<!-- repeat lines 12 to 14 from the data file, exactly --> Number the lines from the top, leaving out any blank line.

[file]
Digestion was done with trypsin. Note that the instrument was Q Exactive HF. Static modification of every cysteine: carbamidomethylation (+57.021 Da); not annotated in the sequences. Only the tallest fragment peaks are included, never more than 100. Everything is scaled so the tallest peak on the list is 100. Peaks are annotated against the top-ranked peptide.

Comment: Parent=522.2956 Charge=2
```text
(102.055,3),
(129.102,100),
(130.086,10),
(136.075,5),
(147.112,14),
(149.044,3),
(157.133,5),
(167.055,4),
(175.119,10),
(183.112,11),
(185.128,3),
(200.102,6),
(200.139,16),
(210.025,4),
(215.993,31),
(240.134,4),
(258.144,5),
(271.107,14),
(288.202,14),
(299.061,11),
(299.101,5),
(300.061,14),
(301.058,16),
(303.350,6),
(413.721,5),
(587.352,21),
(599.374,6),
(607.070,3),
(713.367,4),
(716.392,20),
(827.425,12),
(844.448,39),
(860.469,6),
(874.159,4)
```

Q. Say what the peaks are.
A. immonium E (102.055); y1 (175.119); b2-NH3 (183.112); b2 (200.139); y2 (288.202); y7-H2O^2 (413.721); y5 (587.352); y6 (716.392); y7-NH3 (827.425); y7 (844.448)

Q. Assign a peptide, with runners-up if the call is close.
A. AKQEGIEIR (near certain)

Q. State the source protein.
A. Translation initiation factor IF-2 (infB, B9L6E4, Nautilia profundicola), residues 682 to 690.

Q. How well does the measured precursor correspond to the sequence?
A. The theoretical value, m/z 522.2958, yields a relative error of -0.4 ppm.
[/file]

(175.119,10),
(183.112,11),
(185.128,3),